Murphy's journey into London is an escape from seeking. The novel 'Murphy is anti-journey only so long as we interpreter his act of non-seeking as an absurd and a deviated course of activities. To live in the real world, any individual has to earn sufficient means of living. Those who want to live must seek the reasonable way of living. Those who want to live must initiate a journey of seeking. But our absurdist hero seeks in a different way. Our seedy solipsist seeks to live in a world which demands no seeking from individuals. Actually by leaving Dublin Murphy is living in the world which demands from individual rational search for certain specific goals.
Murphy does not like to succumb to the tempting protocols. The world wants to make Murphy live an active and busy life. But Murphy lives an absurd and idle life. He is seeking idleness, he is seeking, oblivion, he is seeking to immerse in the world of nothingness. Nothingness is what Murphy craves for. Non progression is the destiny and destination in Murphy's life. Idleness is his haven. Even if Murphy outwardly seems to have engaged in outer journey, it leads to futility and nothingness. That is why he is an absurdist hero who has embarked on an anti-journey. Once, more "Murphy" is anti-journey because its hero Murphy avoids journey to avoid the object of the journey.
Murphy is a subversive idealist. We know that Murphy is a reasonably healthy young man except for his occasional heart attack. Such a reasonably healthy man should not have lived an idle life. He came to London perhaps with a view to escape from Irish lustiness. Living in London he loved and was loved by Celia. To live a decent life in London they (both Murphy and Celia) were in need of money. Murphy's meager amount of money can't enable both him and Celia to live together. So Celia told Murphy to hunt for jobs. Celia frequently goaded (pushed) Murphy to pick any available job as early as possible. Celia threatened him to leave and return to her old profession if Murphy didn't catch a job. By doing so Celia was affirming her rhetoric of work Murphy had, on the other hand no intention to search for jobs. He preferred to live idle. Even if he came to the market to catch a job he was simply pretending to hunt for jobs. But actually he was simply squandering (wasting) time. By living idly, by disobeying Celia and by pretending - Murphy was hinting at his rhetoric of indolence. Here two contradictory rhetorics have arisen; Celia’s rhetoric of work and Murphy’s rhetoric of indolence.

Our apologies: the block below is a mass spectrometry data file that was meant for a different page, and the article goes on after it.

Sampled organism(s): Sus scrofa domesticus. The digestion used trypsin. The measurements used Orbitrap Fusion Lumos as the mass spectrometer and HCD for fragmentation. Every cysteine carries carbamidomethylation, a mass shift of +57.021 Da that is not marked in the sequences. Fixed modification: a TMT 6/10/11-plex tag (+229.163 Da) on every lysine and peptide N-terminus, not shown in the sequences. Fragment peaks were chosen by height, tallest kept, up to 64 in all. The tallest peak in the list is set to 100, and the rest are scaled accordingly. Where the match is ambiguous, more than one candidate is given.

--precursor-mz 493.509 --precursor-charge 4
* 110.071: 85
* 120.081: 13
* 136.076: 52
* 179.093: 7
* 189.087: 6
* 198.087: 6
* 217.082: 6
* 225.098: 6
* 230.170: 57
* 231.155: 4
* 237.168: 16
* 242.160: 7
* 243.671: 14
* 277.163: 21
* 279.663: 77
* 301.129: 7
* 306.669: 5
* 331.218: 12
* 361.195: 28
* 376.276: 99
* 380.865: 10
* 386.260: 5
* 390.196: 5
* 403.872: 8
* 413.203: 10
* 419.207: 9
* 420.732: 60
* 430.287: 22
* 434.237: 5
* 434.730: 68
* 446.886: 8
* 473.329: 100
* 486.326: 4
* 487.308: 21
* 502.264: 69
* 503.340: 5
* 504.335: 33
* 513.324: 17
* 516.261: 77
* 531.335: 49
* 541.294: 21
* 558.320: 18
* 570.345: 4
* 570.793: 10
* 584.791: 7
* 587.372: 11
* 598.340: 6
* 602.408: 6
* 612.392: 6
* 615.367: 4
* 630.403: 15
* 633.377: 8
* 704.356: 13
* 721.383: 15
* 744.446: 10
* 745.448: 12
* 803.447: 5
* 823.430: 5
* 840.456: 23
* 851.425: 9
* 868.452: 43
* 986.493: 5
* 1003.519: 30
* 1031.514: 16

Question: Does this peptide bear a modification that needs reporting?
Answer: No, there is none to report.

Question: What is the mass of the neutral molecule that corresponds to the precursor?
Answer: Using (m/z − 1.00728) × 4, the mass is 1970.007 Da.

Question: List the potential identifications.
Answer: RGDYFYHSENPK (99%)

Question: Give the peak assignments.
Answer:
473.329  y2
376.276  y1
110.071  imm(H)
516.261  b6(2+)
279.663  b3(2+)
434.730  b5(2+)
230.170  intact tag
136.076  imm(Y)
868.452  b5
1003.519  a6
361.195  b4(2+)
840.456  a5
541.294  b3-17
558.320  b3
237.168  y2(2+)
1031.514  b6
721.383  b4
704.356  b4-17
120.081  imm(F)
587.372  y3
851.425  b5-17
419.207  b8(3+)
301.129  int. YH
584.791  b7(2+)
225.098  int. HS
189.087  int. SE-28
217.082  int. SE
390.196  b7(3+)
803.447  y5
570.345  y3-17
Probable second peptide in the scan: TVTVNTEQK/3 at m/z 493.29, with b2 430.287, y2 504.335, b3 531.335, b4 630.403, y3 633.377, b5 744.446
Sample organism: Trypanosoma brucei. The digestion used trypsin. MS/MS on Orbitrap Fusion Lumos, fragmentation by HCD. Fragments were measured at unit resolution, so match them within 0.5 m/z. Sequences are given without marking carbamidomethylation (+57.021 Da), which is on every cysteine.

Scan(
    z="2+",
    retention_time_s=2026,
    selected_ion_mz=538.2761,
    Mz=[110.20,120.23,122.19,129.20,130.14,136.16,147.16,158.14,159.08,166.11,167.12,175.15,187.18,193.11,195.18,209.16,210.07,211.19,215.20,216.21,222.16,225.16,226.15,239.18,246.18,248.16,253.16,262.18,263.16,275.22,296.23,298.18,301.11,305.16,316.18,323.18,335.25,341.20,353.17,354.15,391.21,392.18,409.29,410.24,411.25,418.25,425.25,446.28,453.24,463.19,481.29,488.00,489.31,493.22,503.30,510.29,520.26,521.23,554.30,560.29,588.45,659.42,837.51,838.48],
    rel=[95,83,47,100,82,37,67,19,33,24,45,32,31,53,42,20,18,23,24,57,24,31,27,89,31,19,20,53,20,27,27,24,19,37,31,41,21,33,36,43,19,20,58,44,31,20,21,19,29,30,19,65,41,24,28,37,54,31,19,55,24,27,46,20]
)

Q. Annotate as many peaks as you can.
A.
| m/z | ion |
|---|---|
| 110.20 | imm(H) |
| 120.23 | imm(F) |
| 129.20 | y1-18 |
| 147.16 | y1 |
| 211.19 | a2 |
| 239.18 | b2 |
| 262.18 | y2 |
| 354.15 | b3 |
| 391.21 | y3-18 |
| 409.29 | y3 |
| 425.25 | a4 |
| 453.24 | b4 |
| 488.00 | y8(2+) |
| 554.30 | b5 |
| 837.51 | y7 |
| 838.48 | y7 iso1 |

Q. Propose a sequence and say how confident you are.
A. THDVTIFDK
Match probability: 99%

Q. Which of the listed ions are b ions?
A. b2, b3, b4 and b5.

By being idle and by living an idle life Murphy has been challenging the capitalist system's definition of man. Within the capitalistic society a man is defined by and praised for how much he can produce, what he produces and what sorts of employment he/she has taken. Manhood is defined in terms of his employment and his income. By living an idle life Murphy wants to show his new definition of a genuine manhood untouched and un-poisoned by capitalistic system. To counter the capitalistic society's need to get employed Murphy began to live an idle life. Hence Murphy's idle life is induced from his desire to subvert the rhetoric of work. Murphy is living a life with a minimal desire. He wants to consume fewer amounts. In a consumer society an individual is defined by his consumption pattern. How much you consume determines how much power you have. By eating less Murphy wants to be a misfit in consumer society. Consumer society has established a measuring rod of judging the self and manhood of an individual. Murphy's pattern of consumption is minimal and less. By reducing the consumption - pattern to a bottom-line, Murphy wants to subvert the strategy. The consumer society aims at restricting the liberal march and motion of manhood. Hence Murphy is a subversive hero, he is a subversive idealist because he does not believe in the actual notion of Manhood defined within the framework of capitalism.
Murphy by Beckett: Introduction
Murphy as a Failure of Modern Life
Symbols used in Beckett’s Murphy
Style used in Beckett’s Murphy